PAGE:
OMB asks agencies for 2008, 2009 goals

OMB Proud to Be memo (.pdf)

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Agencies will offer the Office of Management and Budget by June 28 their final sets of goals for meeting the President’s Management Agenda in fiscal 2008 and 2009.

Clay Johnson, OMB’s deputy director for management, asked in a memo May 31 agencies’ deputy secretaries to develop and submit two last sets of “Proud to Be” goals for the next two years. The 2008 goals will need to be more specific, detailing what standards for success by which the agency hopes to measure their performance. For 2009 OMB is looking for a brief explanation of the agency’s goals.

“This year’s Proud to Be exercise will focus particular attention to ensuring improved effectiveness and efficiency,” Johnson said in the memo. “For your July 1, 2008, goals, you will also identify each standard for success you expect to achieve, the milestones you intend to meet and the results you would be proud to achieve in each initiative area.”

OMB expects to finalize the 2008 goals by July 31, the memo states.

Annually since July 2003, OMB has asked agencies to set goals for the next 12 months around the agenda’s five areas: competitive sourcing, e-government, human capital, improved financial performance and performance improvement, which used to be the budget and performance integration initiative. Using a stoplight system, OMB then scores agencies each quarter on their progress toward meeting their goals and the administration’s goals under each area.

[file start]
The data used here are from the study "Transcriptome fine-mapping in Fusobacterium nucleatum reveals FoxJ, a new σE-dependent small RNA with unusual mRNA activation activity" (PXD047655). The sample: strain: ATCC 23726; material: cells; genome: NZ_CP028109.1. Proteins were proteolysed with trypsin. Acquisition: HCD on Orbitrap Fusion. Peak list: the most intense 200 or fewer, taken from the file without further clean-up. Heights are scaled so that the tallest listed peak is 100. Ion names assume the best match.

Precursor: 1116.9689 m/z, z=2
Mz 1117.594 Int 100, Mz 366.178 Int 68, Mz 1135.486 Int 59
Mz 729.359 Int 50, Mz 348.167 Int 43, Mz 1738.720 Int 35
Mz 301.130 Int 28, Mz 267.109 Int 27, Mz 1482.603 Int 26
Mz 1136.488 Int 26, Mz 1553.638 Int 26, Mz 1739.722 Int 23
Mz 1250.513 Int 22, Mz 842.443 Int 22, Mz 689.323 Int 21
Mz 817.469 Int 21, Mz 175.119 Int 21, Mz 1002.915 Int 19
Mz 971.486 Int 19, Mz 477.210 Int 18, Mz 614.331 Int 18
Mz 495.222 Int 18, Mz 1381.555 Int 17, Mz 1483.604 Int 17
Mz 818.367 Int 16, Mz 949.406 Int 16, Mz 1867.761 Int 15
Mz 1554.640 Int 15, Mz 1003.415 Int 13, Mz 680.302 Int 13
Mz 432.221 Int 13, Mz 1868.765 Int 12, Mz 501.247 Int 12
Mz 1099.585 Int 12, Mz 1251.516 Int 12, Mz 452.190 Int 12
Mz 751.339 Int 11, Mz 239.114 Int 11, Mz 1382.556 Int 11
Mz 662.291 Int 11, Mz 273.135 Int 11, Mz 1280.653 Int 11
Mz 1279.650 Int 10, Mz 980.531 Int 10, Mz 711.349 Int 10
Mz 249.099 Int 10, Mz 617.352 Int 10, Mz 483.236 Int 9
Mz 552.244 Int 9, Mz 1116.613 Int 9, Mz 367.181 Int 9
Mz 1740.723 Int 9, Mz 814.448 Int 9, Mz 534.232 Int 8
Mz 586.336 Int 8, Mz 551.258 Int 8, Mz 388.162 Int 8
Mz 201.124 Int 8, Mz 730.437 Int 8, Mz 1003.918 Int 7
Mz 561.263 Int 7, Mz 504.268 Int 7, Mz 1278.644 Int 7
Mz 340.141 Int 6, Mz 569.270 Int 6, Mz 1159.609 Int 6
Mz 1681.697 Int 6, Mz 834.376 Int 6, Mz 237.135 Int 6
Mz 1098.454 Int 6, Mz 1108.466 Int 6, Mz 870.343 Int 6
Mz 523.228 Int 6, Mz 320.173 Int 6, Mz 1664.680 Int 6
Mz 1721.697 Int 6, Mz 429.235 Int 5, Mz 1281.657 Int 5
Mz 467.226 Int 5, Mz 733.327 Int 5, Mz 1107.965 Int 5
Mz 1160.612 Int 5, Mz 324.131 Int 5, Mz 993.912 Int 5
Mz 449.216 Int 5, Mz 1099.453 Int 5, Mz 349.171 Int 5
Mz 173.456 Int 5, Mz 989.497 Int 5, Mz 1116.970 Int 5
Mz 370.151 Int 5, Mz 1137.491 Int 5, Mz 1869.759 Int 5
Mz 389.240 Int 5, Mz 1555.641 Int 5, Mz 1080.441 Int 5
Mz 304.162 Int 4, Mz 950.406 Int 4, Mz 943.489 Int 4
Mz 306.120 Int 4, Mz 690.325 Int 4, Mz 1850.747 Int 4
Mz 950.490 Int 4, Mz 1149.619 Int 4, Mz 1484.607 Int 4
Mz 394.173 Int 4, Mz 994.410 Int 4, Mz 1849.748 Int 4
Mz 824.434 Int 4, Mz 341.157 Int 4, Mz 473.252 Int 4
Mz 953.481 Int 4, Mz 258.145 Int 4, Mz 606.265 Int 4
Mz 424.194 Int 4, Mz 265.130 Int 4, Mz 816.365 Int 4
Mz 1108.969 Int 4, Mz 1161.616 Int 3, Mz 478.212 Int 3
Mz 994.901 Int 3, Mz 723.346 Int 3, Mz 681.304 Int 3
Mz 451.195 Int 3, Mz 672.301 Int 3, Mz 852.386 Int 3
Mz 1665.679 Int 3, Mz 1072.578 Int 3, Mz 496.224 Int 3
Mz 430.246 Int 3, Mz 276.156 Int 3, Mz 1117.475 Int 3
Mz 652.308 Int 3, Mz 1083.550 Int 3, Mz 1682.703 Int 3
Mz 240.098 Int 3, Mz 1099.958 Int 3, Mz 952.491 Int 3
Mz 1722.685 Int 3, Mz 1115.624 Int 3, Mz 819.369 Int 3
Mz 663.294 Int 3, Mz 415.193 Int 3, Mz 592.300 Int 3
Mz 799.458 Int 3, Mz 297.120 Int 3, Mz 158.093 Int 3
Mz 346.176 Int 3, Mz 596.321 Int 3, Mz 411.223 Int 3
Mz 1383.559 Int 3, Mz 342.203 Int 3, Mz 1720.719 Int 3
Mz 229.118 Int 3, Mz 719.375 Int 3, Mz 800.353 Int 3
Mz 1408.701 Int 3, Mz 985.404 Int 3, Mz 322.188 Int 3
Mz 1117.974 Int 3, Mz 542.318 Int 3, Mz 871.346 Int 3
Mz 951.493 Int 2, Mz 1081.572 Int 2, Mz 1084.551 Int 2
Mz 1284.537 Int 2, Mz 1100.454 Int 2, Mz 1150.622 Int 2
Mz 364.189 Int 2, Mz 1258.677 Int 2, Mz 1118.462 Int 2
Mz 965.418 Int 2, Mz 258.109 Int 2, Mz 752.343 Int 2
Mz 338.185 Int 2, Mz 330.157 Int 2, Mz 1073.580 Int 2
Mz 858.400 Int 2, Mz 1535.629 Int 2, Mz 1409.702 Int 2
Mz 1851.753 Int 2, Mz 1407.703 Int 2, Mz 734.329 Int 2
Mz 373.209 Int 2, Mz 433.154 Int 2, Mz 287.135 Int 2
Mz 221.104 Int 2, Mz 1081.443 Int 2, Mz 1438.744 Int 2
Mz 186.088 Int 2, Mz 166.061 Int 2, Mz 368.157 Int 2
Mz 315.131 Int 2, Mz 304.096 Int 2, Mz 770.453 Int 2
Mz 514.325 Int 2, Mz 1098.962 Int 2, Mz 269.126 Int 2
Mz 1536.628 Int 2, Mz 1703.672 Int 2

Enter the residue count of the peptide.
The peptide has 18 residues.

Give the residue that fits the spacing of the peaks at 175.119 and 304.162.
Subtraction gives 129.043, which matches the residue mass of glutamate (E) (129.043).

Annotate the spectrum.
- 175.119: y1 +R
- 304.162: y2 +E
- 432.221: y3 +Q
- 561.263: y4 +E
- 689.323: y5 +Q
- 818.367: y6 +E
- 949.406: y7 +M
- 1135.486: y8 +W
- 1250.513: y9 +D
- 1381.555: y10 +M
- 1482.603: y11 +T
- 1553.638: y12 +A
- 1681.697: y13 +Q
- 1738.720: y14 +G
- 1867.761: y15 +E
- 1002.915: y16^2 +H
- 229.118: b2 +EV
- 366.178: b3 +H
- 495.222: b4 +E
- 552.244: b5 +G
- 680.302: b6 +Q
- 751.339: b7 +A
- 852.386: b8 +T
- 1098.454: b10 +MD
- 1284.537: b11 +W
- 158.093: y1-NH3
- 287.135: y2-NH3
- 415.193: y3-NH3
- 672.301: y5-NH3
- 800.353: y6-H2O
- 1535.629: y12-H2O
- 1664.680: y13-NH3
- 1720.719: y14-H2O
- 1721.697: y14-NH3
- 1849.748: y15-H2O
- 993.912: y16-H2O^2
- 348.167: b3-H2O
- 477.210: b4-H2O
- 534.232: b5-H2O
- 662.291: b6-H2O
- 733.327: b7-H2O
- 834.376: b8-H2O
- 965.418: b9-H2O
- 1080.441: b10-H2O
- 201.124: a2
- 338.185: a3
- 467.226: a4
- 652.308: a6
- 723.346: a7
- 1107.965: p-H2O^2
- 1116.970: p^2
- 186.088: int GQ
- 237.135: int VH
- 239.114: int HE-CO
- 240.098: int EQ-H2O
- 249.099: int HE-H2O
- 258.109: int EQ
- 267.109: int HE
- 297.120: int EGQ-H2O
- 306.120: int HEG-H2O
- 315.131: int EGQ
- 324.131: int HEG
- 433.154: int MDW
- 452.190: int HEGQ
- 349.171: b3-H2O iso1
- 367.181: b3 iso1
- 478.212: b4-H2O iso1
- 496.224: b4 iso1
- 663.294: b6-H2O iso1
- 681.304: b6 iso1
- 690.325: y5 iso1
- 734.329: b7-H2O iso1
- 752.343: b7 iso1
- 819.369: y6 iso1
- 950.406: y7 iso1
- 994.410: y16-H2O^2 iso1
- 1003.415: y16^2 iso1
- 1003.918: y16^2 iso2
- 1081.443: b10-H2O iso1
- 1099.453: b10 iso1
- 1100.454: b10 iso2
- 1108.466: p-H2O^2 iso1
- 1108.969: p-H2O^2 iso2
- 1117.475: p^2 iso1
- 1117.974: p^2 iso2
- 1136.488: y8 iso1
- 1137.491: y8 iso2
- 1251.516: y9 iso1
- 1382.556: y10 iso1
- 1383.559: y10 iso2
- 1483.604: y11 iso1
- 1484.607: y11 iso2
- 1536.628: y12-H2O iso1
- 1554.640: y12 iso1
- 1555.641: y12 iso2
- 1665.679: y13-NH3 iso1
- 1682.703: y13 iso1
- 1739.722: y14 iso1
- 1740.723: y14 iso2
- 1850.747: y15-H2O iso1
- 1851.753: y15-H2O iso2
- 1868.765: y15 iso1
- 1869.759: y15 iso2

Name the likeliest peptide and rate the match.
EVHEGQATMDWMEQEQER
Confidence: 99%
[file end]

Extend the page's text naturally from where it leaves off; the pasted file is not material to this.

This is the first time OMB has asked for two-year goals, however.

OMB upped the ante for achieving green and yellow scores and staying green. The memo outlines seven new or updated human capital standards for success. Although competitive sourcing has two, improved financial performance has three and e-government has two new or updated criteria.

Under e-government, OMB is requiring agencies score at least a four out of five on their enterprise architecture assessments. This means agencies must show how their enterprise architecture helped them make business decisions.

OMB also added the requirement to maintain a green score an agency must have a “plan to meet necessary communication requirements for continuity of operations and continuity of government activities.”

The White House recognizes that the 2009 goals may need to be changed as agencies progress, Johnson wrote.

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